Happy hump day.
The markets were closed today for a national day of mourning after former President George H.W. Bush passed away last Friday.
However, that doesn't mean that Wall Street took a break.
Here are some of the top stories from Wednesday, Dec. 5.
No Longer the Apple of My Eye
Gaus reports that the iPhone maker has dropped 24% since its Oct. 3. It hit the famed $1 trillion market cap earlier this year, but has since forfeited the title.
"Despite Apple's best efforts to shift attention to its services business, iPhone sales are still central to Apple's story -- and a subject of intense focus by investors," reported Gaus. "On Tuesday, Apple's stock slumped again following reports that it's considering promotional tactics -- such as discounts and trade-in options -- to boost holiday sales of models such as the new iPhone XR and iPhone XS, which were launched in September."
The trade war truce "positive step forward" for Apple, wrote Wedbush's Dan Ives in a Monday note cited by Gaus.
"While it's an initial reprieve, we would view this news out of the G-20 as a near-term positive catalyst for tech stocks going into year-end given the fear around the 25% tariff hitting on Jan. 1 is now removed (for now), with Apple in the spotlight," Ives said.
The temporary removal of a tariff threat may not be enough to shake what Ives called the "dark clouds" over Apple's stock heading into 2019.
Volkswagen and Ford Sitting in a Tree...
"Such an alliance might entail more U.S. plants, something that suggests a warming relationship with U.S. trade officials after the automaker met with President Trump on Tuesday," wrote Curran.
"All signs are guiding to the right direction at the moment," Peik von Bestenbostel, the chief spokesman for Volkswagen said in a statement, before clarifying "nobody knows what the decision of the president may be."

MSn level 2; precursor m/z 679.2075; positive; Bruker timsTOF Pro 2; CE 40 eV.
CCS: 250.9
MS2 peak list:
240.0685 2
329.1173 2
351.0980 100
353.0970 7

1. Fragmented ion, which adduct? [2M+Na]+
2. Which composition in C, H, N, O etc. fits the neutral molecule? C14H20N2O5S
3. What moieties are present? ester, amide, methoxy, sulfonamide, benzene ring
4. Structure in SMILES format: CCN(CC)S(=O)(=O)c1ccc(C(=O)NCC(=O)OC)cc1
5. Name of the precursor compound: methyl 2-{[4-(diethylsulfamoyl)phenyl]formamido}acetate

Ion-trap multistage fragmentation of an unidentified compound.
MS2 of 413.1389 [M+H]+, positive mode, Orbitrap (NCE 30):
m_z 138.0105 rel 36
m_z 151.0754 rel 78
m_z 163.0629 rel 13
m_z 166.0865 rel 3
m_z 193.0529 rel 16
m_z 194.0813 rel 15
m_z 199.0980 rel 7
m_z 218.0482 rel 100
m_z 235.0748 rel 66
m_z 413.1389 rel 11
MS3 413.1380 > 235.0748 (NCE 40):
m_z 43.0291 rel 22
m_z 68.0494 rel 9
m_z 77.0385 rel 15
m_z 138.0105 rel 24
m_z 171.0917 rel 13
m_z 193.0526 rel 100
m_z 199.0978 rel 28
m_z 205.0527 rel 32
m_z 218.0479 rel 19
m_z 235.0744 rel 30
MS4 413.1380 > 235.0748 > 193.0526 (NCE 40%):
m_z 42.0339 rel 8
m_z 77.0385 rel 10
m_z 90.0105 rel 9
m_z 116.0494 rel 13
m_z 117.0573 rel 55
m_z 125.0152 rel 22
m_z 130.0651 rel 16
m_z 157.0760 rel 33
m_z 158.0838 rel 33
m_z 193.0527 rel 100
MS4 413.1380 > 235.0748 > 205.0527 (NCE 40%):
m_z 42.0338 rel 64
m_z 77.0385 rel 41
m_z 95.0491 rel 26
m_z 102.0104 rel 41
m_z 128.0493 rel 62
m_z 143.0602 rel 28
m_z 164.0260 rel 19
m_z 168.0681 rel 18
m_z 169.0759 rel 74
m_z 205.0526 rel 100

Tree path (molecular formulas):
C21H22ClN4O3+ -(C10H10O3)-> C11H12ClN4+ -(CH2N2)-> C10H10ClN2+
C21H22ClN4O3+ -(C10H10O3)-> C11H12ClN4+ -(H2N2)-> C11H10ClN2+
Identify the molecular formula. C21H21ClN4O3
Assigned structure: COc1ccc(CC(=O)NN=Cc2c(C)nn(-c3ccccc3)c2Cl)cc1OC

"So, with the macro argument at least trending in the right direction, according to all sources aside from the "Tariff Man" in the oval office, the stock implications seem worthy of examination, Curran continued. "The situation has been seen as a serious catalyst for the stock after VW mentioned the possible increased partnership in its planning round update in November."
"Whilst a full agreement remains to be signed, we would anticipate a positive reaction from investors if VW could support its targets with further deal-related synergies and cost reductions," Morgan Stanley Harald Hendrikse wrote.
"More than a net reduction in spending we see upside from VW working with Ford and increasing share in what have been some of the highest segments of commercial vehicles including pickups, where the group is structurally under-represented," Jefferies analyst Phillippe Houchois told Curran.
Curran continued, given the overall positivity around the meetings, and the company's potential upcoming catalyst of entry into the U.S. market, it's garnering a pop in shares as the market attempts to milk a rare bull as the exchange sits empty on Wednesday.
The Taxi That Drives Itself
While we may not have flying cars just yet, we do have self-driving taxis.
Currently, the service is only available in Arizona.
According to Lenihan, riders--in a similar fashion to Uber or Lyft--have to download an app and include a credit card number. Except, unlike the popular ride-sharing apps, they won't be forced to converse with a driver when they get picked up.
Riders will see price estimates before they accept the trip based on factors like the time and distance to their destination, Waymo said in a company blog post. They can contact customer support through an in-car console or through the Waymo app to ask questions.
"These channels will become even more important as we transition to fully driverless rides," Waymo said.
"We'll first offer Waymo One to hundreds of early riders who have already been using our technology," John Krafcik, CEO, wrote. "Over time, we hope to make Waymo One available to even more members of the public as we add vehicles and drive in more places."
Until next time...